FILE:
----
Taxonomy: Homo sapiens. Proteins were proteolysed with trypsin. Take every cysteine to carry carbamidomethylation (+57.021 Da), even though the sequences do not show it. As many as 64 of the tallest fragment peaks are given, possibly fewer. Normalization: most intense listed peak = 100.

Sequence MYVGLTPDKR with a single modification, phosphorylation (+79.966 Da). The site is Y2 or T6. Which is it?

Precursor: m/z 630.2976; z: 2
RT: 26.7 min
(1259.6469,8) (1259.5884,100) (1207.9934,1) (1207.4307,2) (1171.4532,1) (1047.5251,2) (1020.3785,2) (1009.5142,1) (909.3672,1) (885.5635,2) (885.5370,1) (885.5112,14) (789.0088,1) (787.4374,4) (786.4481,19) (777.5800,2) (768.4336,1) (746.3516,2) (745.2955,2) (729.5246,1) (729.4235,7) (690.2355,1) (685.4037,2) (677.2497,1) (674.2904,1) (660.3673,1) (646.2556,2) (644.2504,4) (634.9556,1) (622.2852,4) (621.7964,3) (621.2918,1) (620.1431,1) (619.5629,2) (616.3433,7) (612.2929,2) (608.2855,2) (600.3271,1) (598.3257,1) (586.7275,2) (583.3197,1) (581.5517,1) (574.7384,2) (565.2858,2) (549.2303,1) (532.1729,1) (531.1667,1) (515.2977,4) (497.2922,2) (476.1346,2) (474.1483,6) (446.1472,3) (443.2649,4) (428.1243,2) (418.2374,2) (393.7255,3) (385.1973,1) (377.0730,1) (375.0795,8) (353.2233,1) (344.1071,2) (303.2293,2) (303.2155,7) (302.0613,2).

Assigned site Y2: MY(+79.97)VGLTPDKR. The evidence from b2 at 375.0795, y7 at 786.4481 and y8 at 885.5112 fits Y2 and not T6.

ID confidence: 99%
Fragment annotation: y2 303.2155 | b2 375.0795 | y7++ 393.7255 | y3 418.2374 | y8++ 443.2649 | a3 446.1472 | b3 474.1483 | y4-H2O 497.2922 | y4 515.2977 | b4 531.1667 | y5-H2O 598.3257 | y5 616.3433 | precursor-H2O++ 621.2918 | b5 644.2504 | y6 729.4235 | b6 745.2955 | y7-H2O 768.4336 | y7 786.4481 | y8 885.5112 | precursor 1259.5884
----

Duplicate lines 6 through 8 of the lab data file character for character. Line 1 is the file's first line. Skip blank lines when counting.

Assigned site Y2: MY(+79.97)VGLTPDKR. The evidence from b2 at 375.0795, y7 at 786.4481 and y8 at 885.5112 fits Y2 and not T6.

ID confidence: 99%
Fragment annotation: y2 303.2155 | b2 375.0795 | y7++ 393.7255 | y3 418.2374 | y8++ 443.2649 | a3 446.1472 | b3 474.1483 | y4-H2O 497.2922 | y4 515.2977 | b4 531.1667 | y5-H2O 598.3257 | y5 616.3433 | precursor-H2O++ 621.2918 | b5 644.2504 | y6 729.4235 | b6 745.2955 | y7-H2O 768.4336 | y7 786.4481 | y8 885.5112 | precursor 1259.5884